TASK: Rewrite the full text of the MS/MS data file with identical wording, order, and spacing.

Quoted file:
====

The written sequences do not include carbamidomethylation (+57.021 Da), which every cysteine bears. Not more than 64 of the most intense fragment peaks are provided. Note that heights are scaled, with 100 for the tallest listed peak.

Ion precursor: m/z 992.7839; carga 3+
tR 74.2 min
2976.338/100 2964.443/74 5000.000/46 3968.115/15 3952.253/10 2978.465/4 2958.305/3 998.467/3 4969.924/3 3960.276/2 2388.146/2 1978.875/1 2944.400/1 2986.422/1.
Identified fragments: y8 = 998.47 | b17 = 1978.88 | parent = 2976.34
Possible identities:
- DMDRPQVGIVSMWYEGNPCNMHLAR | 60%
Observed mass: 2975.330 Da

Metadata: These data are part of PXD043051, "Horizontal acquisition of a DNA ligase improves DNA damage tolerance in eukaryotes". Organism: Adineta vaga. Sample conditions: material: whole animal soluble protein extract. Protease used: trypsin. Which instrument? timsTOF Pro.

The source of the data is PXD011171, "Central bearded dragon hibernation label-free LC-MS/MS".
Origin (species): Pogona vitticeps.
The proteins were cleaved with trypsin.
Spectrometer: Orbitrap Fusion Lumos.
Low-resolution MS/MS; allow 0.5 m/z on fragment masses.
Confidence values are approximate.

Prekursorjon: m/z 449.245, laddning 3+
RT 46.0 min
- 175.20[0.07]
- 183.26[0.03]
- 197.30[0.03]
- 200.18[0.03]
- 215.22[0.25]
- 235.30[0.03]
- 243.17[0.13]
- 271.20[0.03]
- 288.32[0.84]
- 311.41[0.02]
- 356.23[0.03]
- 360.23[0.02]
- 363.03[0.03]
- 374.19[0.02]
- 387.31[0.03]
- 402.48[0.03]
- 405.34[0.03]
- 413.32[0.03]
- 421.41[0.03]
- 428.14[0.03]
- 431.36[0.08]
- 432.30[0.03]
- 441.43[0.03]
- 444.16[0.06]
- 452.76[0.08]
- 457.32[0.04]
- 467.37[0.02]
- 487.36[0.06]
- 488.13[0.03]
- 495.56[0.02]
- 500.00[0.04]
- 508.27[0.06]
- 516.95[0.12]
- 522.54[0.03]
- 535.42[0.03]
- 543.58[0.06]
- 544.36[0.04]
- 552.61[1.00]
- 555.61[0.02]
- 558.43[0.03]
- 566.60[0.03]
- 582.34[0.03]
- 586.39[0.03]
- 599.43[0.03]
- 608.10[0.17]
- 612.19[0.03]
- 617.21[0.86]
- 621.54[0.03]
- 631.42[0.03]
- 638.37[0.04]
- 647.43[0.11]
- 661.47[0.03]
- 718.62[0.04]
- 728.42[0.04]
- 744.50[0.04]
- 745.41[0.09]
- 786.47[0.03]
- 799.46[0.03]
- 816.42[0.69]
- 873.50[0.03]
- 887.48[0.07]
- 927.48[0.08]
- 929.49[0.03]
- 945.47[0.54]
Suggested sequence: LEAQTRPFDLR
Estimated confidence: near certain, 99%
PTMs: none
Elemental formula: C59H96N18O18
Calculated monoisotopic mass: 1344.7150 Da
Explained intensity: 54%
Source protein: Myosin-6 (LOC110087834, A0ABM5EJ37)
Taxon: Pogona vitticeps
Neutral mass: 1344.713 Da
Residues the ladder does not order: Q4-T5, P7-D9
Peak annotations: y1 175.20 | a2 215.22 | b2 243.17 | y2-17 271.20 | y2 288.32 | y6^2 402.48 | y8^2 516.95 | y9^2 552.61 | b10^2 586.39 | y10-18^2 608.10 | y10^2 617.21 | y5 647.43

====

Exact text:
The written sequences do not include carbamidomethylation (+57.021 Da), which every cysteine bears. Not more than 64 of the most intense fragment peaks are provided. Note that heights are scaled, with 100 for the tallest listed peak.

Ion precursor: m/z 992.7839; carga 3+
tR 74.2 min
2976.338/100 2964.443/74 5000.000/46 3968.115/15 3952.253/10 2978.465/4 2958.305/3 998.467/3 4969.924/3 3960.276/2 2388.146/2 1978.875/1 2944.400/1 2986.422/1.
Identified fragments: y8 = 998.47 | b17 = 1978.88 | parent = 2976.34
Possible identities:
- DMDRPQVGIVSMWYEGNPCNMHLAR | 60%
Observed mass: 2975.330 Da

Metadata: These data are part of PXD043051, "Horizontal acquisition of a DNA ligase improves DNA damage tolerance in eukaryotes". Organism: Adineta vaga. Sample conditions: material: whole animal soluble protein extract. Protease used: trypsin. Which instrument? timsTOF Pro.

The source of the data is PXD011171, "Central bearded dragon hibernation label-free LC-MS/MS".
Origin (species): Pogona vitticeps.
The proteins were cleaved with trypsin.
Spectrometer: Orbitrap Fusion Lumos.
Low-resolution MS/MS; allow 0.5 m/z on fragment masses.
Confidence values are approximate.

Prekursorjon: m/z 449.245, laddning 3+
RT 46.0 min
- 175.20[0.07]
- 183.26[0.03]
- 197.30[0.03]
- 200.18[0.03]
- 215.22[0.25]
- 235.30[0.03]
- 243.17[0.13]
- 271.20[0.03]
- 288.32[0.84]
- 311.41[0.02]
- 356.23[0.03]
- 360.23[0.02]
- 363.03[0.03]
- 374.19[0.02]
- 387.31[0.03]
- 402.48[0.03]
- 405.34[0.03]
- 413.32[0.03]
- 421.41[0.03]
- 428.14[0.03]
- 431.36[0.08]
- 432.30[0.03]
- 441.43[0.03]
- 444.16[0.06]
- 452.76[0.08]
- 457.32[0.04]
- 467.37[0.02]
- 487.36[0.06]
- 488.13[0.03]
- 495.56[0.02]
- 500.00[0.04]
- 508.27[0.06]
- 516.95[0.12]
- 522.54[0.03]
- 535.42[0.03]
- 543.58[0.06]
- 544.36[0.04]
- 552.61[1.00]
- 555.61[0.02]
- 558.43[0.03]
- 566.60[0.03]
- 582.34[0.03]
- 586.39[0.03]
- 599.43[0.03]
- 608.10[0.17]
- 612.19[0.03]
- 617.21[0.86]
- 621.54[0.03]
- 631.42[0.03]
- 638.37[0.04]
- 647.43[0.11]
- 661.47[0.03]
- 718.62[0.04]
- 728.42[0.04]
- 744.50[0.04]
- 745.41[0.09]
- 786.47[0.03]
- 799.46[0.03]
- 816.42[0.69]
- 873.50[0.03]
- 887.48[0.07]
- 927.48[0.08]
- 929.49[0.03]
- 945.47[0.54]
Suggested sequence: LEAQTRPFDLR
Estimated confidence: near certain, 99%
PTMs: none
Elemental formula: C59H96N18O18
Calculated monoisotopic mass: 1344.7150 Da
Explained intensity: 54%
Source protein: Myosin-6 (LOC110087834, A0ABM5EJ37)
Taxon: Pogona vitticeps
Neutral mass: 1344.713 Da
Residues the ladder does not order: Q4-T5, P7-D9
Peak annotations: y1 175.20 | a2 215.22 | b2 243.17 | y2-17 271.20 | y2 288.32 | y6^2 402.48 | y8^2 516.95 | y9^2 552.61 | b10^2 586.39 | y10-18^2 608.10 | y10^2 617.21 | y5 647.43